A brunch was planned for my mother's house on Sunday, but being 2,500 miles distant, I decided to try to attend by videoconference. Recently Skype has started supporting what it calls a "high quality" videoconference, which is 640x480 at 24 to 30 frames per second. At its base, that's a very good resolution, slightly better than broadcast TV.
This requires fairly modern hardware, which my mother doesn't have. It needs a dual-core processor to be able to compress the video in real time, and a decently fast processor to decompress it. It wants 384K of upstream bandwidth, but ideally even more, which in theory she has but not always. It demands Windows XP. And artificially it demands one of three of Logitech's newest and most expensive webcams, the Orbit AF or the Quickcam Pro for Notebooks or Pro 9000 for desktops. These are the same camera in 3 packages -- I took the Orbit AF which also includes a pan/tilt motor.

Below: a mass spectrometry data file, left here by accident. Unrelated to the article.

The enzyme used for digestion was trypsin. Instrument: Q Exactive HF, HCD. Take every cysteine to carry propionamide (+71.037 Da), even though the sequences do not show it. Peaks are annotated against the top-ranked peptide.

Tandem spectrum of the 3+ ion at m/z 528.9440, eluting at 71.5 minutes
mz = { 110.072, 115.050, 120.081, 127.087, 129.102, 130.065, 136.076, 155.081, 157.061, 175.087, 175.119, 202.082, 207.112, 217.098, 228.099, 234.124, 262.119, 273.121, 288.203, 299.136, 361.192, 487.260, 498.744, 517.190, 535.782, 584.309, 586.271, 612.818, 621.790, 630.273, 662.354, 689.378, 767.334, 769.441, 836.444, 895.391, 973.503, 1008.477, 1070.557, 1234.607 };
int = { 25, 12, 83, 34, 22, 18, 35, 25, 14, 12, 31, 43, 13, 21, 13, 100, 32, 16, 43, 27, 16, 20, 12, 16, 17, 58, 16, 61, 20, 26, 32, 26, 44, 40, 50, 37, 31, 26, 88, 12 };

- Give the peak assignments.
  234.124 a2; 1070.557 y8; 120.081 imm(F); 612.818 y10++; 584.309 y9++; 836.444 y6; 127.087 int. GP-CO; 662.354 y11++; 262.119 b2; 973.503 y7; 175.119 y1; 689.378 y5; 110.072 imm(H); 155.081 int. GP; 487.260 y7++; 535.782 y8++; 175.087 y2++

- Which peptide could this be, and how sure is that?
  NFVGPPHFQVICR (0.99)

Skype's decision to only work with these 3 cameras presumably came from a large kickback from Logitech. Admittedly these are very nice webcams. They are true-HD webcams that can native capture at 1600x1200. They are sharp and better in low light than most webcams, and they come with a decent built in microphone that appears as a USB audio device -- also good. But they aren't the only cameras capable of a good 640x480 image, including many of Logitech's older high-end webcams. They retail for $100 or more, but via eBay sellers I got the Orbit AF for about $75 shipped and the Pro for Notebooks shipped quickly within Canada for $63. Some versions of Skype allow you to hack its config file to tell it to do 640x480 with other quality cameras. That is easy enough for me, but I felt it was not something to push on the relatives quite yet. On the Mac it's your only choice.
Testing on my own LAN, the image is indeed impressive when bandwidth is no object. It is indeed comparable to broadcast TV. That's 4 times the pixels and twice the framerate of former high-end video calls, and 16 times the pixels of what most people are used to. And the framerate is important for making the call look much more natural than older 10fps level calls.